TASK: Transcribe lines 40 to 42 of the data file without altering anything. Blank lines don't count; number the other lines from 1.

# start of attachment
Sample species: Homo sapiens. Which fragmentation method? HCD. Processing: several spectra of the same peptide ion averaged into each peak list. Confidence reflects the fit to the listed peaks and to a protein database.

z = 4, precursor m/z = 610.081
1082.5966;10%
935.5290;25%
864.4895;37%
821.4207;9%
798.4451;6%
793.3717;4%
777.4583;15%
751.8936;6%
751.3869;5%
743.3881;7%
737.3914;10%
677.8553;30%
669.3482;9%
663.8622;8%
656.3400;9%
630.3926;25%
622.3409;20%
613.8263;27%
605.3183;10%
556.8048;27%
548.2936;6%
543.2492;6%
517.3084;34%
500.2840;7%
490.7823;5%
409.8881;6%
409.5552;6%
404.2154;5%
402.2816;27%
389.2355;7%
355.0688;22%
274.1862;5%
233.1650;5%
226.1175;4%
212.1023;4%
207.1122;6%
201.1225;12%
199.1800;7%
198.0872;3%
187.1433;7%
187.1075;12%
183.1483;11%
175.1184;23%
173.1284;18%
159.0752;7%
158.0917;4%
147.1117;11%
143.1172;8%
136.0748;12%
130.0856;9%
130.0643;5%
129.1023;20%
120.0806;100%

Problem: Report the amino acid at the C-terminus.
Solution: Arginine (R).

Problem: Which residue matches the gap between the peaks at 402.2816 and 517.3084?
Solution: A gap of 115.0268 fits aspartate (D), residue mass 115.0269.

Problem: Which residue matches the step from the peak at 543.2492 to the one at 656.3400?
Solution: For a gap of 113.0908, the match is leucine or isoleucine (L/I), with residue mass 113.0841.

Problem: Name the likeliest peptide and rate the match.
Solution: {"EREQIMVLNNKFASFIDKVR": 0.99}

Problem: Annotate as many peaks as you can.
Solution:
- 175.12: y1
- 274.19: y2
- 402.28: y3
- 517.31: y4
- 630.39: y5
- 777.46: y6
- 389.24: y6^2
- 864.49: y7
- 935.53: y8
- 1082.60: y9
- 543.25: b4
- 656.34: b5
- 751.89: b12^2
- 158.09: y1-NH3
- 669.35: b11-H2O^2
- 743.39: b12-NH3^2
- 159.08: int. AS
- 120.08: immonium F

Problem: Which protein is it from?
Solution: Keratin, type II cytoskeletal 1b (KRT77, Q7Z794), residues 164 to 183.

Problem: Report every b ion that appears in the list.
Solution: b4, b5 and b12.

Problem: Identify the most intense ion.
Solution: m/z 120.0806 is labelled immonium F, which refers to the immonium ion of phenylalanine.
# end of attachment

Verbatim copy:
199.1800;7%
198.0872;3%
187.1433;7%